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Tour de Romandie kicks off as rain ends prolonged dry spell

Two-time defending Tour de France champion Chris Froome will test his form ahead of his bid for a fourth title in July at this week's Tour de Romandie.

Tour de Romandie kicks off as rain ends prolonged dry spell
File photo: Fabrice Coffrini/AFP
The Swiss race is designed to prepare riders for the Tour de France starting with Tuesday's 4.8km prologue at Aigle, and including two mountain finishes before culminating with a tough 17.8km time-trial Sunday in Lausanne.
   
Faithful to his winning pre-Tour de France formula the 31-year-old Briton will be backed up by French teammate Kenny Elissonde, whose help will be particularly precious in the mountains.
   
Froome won the Swiss race in 2013 and 2014 going on to win the Tour de France in 2013, 2015 and 2016.
  
This year's race brings together the 18 World Tour teams plus one invitation for Belgian outfit Wanty.
   
Several big names are absent including last year's top two Nairo Quintana of Colombia and France's Thibaut Pinot, who will compete in the Giro d'Italia on May 5th.
   
Swiss rider Michael Albasini has already won six stages and will bid to close in on the overall record of 12 held by Italian Mario Cipollini.
 
Unluckily for the riders, the start of the Tour coincides with the beginning of a rainy, cold spell after many weeks of sunshine. 
 
According to MeteoSuisse “significant precipitation” is predicted for all regions of the country. “It brings an end to a period of dry weather that has lasted more than four weeks in certain areas of French-speaking Switzerland”.
 
Until now, the sun has shone in the region for 40-50 hours more than normal during April, it added.
 
The last “significant” rainfall in the area was on March 22nd.
 
And if that wasn't bad enough for the Tour cyclists, a drop in temperatures means snowfall is predicted down to 800m on on Wednesday.
 
That day the Tour route takes riders from Aigle in the Rhône valley up to Champéry at 1,033m. 
 
Riders also faced snow and chilly conditions in last year's race.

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WILDFIRES

2022 sees record wildfire destruction in Europe: EU

Europe's blistering summer may not be over yet, but 2022 is already breaking records, with nearly 660,000 hectares ravaged since January, according to the EU's satellite monitoring service.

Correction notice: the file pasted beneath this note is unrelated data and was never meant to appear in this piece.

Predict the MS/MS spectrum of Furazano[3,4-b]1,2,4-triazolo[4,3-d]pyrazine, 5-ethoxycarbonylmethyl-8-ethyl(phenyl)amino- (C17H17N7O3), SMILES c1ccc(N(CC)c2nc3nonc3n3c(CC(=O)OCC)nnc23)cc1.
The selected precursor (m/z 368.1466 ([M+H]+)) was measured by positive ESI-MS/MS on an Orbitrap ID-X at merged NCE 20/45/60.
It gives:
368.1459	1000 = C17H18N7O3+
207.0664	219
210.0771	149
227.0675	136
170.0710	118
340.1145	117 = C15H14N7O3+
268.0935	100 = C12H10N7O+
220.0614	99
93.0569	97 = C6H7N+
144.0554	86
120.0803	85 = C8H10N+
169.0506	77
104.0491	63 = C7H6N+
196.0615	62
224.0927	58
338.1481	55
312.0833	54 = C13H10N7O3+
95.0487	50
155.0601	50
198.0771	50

2022 sees record wildfire destruction in Europe: EU

And while countries on the Mediterranean have normally been the main seats of fires in Europe, this year, other countries are also suffering heavily.

Fires this year have forced people to flee their homes, destroyed buildings and burned forests in EU countries, including Austria, Croatia, France, Greece, Italy, Portugal and Spain.

Some 659,541 hectares (1.6 million acres) have been destroyed so far, data from the European Forest Fire Information System (EFFIS) showed, setting a record at this point in the year since data collection began in 2006.

Europe has suffered a series of heatwaves, forest fires and historic drought that experts say are being driven by human-induced climate change.

They warn more frequent and longer heatwaves are on the way.

The worst-affected country has been Spain, where fire has destroyed 244,924 hectares, according to EFFIS data.

The EFFIS uses satellite data from the EU’s Copernicus Atmosphere Monitoring Service (CAMS).

READ ALSO: EXPLAINED: How the climate crisis is hitting Europe hard

The data comes after CAMS said Friday that 2022 was a record year for wildfire activity in southwestern Europe and warned that a large proportion of western Europe was now in “extreme fire danger”.

“2022 is already a record year, just below 2017,” EFFIS coordinator Jesus San-Miguel said. In 2017, 420,913 hectares had burned by August 13, rising to 988,087 hectares by the end of the year.

“The situation in terms of drought and extremely high temperatures has affected all of Europe this year and the overall situation in the region is worrying, while we are still in the middle of the fire season,” he said.

Since 2010, there had been a trend towards more fires in central and northern Europe, with fires in countries that “normally do not experience fires in their territory”, he added.

“The overall fire season in the EU is really driven mainly by countries in the Mediterranean region, except in years like this one, in which fires also happen in central and northern regions,” he added.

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